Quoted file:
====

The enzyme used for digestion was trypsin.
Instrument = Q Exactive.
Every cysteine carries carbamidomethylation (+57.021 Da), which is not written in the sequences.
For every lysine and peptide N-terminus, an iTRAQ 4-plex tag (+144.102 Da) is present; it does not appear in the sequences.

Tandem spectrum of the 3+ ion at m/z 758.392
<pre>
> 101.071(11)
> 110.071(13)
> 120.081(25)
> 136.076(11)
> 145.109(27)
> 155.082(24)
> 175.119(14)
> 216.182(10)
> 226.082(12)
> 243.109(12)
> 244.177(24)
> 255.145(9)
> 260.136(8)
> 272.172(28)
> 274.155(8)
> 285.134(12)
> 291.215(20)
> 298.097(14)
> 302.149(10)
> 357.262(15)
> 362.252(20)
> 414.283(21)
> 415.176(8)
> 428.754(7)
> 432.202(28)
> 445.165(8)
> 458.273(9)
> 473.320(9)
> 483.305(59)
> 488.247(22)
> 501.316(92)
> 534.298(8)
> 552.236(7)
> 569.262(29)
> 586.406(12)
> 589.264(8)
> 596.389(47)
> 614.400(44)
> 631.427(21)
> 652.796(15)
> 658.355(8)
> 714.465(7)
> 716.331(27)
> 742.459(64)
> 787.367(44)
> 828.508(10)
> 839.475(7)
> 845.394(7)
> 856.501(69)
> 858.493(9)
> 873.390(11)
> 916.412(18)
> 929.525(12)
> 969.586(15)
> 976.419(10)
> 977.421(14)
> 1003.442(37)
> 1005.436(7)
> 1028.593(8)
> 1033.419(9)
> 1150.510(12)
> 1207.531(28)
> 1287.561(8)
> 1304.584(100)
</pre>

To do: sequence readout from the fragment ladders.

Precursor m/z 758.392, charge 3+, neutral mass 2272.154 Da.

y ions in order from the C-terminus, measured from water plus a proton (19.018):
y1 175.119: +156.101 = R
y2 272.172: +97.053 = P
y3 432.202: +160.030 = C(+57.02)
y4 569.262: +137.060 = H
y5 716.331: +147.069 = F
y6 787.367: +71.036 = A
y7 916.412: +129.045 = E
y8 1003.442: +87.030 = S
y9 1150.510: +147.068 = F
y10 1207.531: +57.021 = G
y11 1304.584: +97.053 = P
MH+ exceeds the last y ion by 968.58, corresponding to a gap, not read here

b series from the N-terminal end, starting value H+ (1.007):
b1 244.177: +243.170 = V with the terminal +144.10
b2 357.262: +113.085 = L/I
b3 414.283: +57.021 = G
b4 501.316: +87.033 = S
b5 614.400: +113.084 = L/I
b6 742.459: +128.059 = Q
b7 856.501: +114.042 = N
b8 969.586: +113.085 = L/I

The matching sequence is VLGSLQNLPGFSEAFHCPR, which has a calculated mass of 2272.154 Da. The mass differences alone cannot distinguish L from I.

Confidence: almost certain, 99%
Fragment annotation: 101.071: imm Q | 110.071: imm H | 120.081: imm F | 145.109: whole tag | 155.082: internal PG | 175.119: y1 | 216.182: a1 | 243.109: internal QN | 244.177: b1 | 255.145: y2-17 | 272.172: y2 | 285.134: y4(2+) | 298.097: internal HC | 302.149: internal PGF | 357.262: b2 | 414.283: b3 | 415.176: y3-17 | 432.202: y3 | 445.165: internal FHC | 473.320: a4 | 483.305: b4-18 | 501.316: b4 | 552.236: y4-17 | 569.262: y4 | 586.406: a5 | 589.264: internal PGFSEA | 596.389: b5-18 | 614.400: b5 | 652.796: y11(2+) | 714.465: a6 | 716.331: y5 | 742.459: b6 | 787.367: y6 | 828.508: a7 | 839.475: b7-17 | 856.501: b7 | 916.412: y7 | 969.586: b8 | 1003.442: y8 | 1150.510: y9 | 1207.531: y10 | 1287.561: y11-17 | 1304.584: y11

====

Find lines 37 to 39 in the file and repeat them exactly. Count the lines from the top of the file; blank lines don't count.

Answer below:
> 501.316(92)
> 534.298(8)
> 552.236(7)